Auditorium Cave, Bhimbetka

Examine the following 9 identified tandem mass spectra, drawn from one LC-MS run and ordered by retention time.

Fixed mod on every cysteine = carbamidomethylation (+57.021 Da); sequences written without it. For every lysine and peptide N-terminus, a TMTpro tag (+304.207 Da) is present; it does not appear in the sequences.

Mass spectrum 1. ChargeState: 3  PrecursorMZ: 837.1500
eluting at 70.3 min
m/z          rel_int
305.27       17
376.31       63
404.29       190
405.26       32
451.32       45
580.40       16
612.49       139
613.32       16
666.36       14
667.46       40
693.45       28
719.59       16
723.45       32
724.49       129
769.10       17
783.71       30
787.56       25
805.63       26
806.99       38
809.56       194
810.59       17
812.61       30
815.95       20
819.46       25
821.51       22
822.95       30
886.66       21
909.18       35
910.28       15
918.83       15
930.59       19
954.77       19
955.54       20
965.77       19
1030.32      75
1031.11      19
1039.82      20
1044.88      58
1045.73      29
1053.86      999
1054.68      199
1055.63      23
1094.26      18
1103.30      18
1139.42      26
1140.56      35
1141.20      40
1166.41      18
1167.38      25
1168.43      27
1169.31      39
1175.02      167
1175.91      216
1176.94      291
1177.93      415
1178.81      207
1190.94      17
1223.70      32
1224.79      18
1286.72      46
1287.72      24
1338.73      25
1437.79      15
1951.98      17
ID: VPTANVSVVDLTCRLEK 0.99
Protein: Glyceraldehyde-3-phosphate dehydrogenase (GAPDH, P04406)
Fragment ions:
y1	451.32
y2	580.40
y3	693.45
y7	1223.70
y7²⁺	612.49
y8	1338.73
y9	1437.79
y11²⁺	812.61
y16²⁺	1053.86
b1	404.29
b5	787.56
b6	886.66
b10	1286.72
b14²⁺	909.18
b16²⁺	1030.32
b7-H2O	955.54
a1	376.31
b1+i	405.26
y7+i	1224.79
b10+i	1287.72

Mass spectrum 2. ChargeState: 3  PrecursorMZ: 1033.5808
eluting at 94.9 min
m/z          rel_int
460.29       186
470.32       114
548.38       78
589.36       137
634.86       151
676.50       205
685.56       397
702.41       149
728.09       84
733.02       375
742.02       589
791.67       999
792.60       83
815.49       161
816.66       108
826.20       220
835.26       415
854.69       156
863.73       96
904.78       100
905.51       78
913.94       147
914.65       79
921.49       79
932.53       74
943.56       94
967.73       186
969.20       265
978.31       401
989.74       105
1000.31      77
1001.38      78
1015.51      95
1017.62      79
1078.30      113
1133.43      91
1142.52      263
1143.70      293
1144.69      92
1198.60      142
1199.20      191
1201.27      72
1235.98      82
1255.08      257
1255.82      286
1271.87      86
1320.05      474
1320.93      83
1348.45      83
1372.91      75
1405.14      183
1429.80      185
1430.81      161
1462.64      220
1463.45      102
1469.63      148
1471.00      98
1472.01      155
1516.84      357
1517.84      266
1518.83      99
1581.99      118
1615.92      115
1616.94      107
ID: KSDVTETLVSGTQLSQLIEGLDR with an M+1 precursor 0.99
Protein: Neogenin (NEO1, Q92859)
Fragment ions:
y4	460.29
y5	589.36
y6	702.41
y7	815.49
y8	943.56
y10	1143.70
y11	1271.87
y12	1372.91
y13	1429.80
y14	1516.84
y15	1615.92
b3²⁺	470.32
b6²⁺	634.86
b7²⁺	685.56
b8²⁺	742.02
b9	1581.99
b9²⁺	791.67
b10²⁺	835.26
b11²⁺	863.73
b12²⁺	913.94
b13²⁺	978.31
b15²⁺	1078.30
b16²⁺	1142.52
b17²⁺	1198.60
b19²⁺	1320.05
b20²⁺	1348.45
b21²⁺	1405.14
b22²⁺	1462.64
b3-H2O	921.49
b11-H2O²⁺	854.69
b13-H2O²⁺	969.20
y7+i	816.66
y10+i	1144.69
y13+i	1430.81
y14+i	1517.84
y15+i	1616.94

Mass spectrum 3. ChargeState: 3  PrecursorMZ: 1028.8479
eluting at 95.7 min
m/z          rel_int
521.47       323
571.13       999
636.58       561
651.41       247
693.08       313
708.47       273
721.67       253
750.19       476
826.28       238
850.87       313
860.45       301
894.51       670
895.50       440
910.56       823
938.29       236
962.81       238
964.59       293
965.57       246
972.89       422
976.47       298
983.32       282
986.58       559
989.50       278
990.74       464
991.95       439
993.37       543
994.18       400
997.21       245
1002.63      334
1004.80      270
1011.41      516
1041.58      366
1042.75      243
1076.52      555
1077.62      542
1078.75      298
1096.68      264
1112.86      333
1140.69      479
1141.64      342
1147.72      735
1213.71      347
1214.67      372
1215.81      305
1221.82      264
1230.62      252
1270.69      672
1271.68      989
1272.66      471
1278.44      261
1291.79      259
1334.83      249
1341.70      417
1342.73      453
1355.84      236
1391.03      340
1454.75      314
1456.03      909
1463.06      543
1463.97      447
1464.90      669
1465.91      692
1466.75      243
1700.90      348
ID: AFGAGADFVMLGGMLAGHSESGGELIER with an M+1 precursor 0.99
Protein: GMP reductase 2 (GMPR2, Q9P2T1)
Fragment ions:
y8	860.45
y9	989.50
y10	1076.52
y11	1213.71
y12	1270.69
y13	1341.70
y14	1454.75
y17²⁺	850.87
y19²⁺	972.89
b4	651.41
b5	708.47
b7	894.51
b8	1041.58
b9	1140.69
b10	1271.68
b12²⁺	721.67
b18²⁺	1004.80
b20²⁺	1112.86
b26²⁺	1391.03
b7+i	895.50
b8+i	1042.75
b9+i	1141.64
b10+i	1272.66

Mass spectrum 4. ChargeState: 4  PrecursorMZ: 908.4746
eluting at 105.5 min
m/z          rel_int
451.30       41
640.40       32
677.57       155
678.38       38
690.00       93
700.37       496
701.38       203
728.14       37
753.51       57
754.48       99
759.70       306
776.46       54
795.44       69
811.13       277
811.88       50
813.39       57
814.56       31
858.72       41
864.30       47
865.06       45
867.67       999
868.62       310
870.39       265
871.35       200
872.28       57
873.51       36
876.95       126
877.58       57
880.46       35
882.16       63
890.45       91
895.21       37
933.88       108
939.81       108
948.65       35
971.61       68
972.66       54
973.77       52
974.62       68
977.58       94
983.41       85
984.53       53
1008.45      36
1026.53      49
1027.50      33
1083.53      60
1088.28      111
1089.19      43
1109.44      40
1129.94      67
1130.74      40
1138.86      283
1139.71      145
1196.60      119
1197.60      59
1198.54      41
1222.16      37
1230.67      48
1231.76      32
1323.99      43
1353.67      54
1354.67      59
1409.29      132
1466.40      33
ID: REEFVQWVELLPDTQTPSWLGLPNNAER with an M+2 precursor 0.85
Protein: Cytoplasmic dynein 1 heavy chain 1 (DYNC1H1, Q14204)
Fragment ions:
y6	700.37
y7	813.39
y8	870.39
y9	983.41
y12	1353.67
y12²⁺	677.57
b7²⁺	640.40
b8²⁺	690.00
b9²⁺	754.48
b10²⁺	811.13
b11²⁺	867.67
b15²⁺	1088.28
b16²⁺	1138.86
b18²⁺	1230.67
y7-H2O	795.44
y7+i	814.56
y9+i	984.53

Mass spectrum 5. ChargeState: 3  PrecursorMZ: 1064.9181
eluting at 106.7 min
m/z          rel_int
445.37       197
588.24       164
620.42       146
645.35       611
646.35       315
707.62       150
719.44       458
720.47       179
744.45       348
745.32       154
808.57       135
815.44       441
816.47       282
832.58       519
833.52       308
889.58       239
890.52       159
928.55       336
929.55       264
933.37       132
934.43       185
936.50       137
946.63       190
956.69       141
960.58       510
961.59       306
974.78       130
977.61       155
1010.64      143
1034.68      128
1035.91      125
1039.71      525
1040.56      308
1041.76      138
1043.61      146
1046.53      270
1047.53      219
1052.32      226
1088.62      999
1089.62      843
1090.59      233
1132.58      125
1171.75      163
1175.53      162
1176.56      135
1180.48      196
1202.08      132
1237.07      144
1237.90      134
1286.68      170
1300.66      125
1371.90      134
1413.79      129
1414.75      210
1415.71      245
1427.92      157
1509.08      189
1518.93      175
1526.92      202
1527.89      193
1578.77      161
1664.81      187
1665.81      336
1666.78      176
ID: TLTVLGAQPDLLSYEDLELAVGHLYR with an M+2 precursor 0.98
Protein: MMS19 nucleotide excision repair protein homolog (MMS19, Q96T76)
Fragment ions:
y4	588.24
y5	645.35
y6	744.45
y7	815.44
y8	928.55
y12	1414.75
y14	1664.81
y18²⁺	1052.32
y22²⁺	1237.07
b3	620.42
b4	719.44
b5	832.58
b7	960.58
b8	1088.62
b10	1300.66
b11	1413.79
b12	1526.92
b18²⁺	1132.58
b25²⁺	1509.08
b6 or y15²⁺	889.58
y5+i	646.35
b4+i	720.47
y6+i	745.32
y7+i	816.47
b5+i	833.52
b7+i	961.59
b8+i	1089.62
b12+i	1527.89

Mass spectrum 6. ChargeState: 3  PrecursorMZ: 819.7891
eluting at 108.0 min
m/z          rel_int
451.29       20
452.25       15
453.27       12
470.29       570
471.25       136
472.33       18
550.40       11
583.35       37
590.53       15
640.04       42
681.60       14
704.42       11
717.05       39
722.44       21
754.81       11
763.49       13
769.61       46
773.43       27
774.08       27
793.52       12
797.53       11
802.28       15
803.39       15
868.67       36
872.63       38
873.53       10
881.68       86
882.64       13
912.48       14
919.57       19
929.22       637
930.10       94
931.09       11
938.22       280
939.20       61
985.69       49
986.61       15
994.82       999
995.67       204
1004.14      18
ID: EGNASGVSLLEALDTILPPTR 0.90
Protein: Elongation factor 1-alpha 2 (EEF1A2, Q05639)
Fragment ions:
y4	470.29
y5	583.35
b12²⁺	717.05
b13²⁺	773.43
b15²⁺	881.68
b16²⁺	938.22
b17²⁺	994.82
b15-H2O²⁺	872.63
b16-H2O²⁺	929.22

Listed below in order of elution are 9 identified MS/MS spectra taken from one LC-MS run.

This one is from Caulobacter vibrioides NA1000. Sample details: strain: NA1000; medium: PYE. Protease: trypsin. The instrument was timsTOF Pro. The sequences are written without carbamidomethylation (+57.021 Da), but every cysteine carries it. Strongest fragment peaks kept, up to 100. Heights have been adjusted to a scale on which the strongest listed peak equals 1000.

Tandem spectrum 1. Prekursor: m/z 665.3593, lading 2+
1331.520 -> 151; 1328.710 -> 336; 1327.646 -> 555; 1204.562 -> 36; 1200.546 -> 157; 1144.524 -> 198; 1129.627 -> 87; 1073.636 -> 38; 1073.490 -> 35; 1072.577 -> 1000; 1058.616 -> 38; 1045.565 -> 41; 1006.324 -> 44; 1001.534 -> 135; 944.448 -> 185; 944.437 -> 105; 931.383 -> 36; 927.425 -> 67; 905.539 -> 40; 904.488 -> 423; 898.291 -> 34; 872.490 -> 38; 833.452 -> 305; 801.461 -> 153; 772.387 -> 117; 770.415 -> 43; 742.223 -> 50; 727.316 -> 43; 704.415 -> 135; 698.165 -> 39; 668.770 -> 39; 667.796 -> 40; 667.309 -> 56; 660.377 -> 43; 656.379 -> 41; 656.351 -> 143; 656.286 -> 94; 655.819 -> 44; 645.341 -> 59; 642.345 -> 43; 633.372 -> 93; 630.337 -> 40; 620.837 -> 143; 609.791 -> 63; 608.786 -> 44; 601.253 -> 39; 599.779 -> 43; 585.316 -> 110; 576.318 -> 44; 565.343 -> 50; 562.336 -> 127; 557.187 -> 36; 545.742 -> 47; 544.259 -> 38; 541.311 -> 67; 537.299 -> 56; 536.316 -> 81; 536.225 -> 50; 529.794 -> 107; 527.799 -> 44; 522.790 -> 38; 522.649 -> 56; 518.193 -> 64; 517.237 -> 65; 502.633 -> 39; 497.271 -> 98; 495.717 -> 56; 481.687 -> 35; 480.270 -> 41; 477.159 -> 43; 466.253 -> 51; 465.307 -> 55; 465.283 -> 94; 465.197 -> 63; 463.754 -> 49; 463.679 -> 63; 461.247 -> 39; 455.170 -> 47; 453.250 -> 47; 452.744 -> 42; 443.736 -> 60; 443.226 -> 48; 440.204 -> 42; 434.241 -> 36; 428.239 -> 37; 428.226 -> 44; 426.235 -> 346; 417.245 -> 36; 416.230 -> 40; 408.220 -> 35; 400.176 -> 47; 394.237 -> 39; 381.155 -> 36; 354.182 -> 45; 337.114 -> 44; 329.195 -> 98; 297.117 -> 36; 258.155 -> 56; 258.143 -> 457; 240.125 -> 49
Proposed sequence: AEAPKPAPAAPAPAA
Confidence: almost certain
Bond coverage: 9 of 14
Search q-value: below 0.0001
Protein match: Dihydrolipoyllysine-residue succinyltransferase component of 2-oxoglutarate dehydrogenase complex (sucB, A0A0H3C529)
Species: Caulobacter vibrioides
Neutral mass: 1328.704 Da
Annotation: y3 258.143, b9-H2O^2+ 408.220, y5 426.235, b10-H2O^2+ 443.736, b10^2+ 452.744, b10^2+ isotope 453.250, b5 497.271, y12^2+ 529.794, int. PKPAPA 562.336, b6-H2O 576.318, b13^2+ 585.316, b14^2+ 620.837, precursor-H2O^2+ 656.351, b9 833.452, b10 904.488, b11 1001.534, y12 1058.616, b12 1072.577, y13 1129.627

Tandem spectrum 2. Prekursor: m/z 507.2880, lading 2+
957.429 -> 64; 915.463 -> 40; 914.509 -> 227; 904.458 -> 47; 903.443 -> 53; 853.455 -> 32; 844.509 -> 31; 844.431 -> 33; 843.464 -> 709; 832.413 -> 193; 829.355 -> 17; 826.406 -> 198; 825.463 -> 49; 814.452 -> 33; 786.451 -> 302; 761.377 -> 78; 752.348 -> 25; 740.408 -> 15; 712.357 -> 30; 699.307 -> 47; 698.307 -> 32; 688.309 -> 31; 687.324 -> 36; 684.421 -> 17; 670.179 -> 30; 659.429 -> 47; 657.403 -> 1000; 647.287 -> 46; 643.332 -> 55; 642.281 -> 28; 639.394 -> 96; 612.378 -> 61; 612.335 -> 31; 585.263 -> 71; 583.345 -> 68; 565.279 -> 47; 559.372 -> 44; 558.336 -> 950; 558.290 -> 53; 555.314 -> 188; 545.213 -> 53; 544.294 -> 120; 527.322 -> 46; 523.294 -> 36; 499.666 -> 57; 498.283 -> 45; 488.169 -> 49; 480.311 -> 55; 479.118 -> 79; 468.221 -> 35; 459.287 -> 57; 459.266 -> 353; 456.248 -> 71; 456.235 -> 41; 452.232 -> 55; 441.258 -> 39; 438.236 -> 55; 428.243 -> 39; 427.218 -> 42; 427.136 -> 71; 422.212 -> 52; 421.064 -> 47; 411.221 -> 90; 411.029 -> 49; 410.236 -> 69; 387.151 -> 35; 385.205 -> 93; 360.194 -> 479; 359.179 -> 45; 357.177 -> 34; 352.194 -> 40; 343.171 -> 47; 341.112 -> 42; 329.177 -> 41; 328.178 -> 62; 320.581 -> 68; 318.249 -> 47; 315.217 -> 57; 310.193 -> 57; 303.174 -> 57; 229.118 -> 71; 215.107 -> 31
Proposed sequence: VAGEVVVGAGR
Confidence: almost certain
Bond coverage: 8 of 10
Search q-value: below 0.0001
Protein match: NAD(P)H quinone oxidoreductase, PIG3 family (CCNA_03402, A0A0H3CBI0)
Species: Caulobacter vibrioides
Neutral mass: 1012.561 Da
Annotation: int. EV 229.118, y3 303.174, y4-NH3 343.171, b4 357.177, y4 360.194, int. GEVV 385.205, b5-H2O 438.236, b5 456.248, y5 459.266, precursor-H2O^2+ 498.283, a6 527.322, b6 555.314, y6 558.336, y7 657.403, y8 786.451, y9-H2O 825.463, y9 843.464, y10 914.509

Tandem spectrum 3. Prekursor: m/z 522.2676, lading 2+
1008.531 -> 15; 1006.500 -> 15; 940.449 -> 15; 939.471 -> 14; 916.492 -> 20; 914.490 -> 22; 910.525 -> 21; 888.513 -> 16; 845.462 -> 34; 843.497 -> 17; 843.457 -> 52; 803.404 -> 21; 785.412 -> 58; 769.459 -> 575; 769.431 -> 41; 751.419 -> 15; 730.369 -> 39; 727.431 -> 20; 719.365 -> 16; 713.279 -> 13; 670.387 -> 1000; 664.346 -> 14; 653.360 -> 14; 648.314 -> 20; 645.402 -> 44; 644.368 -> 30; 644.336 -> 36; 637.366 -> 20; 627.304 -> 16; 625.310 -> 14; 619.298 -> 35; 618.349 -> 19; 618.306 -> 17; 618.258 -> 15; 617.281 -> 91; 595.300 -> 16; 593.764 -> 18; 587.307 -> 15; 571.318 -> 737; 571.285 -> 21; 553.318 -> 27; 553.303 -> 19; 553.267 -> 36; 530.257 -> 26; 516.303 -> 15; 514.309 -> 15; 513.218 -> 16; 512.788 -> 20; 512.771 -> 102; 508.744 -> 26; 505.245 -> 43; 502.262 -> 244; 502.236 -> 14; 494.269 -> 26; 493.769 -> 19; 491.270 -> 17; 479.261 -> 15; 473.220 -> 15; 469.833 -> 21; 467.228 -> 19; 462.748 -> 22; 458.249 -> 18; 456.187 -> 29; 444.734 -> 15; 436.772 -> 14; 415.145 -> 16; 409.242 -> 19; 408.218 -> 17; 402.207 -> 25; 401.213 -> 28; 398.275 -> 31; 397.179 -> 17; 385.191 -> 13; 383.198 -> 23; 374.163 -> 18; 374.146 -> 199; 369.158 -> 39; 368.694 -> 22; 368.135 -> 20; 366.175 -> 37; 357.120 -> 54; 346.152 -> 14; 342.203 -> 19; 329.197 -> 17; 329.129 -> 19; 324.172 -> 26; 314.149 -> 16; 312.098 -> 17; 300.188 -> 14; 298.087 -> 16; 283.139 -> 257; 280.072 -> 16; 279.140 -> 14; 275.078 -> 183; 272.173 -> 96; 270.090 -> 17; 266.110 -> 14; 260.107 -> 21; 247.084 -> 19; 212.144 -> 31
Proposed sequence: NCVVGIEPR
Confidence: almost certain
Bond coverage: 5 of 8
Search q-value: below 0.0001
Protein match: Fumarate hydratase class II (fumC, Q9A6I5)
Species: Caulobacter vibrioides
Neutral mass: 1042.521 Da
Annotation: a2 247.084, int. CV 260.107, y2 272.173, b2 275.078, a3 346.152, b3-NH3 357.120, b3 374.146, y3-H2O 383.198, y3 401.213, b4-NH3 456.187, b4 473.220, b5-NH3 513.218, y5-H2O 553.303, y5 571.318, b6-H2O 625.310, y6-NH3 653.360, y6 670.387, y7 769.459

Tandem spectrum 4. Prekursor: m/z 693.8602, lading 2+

Auditorium Cave comprises a large horizontal tunnel roughly 25 metres long leading to a cavernous high-ceilinged chamber with three passageway exits: the whole cave gallery resembling a cross whose centre is marked by a huge rock some nine cubic metres in size, named "Chief's Rock." Within the Auditorium cave complex, archeologists have found eleven petroglyphs. Nine cupules (cup-shape hollows) were first discovered in a large vertical boulder face above ground level. A little later, a tenth cupule along with a single meandering groove, indisputably associated with it, were found covered by remains dating from the Acheulian period. These petroglyphs were created on heavily recrystallized, very hard quartzite that was extensively mined during the Lower Palaeolithic. The majority of Acheulian chopping tools (hand axes, cleavers) found at the site are made from it. The petroglyphs were located in a weatherproof section in the heart of the cave, but significant corrosion had taken place due to their exceptional antiquity. The coincidence of the two buried petroglyphs and the nine above ground cupules suggests that all were created at the same time, and this was confirmed by micro-erosion tests. While no radiometric dating information is available from the Auditorium cave site, the Acheulian culture of India is comparable with that of Africa and Europe, and all radiometric dates so far for such cultural relics have been greater than 290,000 years. In India, the Later Acheulian dates to roughly 500,000-700,000 BCE and the Final Acheulian to roughly 200,000 BCE. Thus the Bhimbetka petroglyphs would fall at least within this range and possibly some will prove to have been created during the Early or Middle Acheulian (that is, before 700,000 BCE).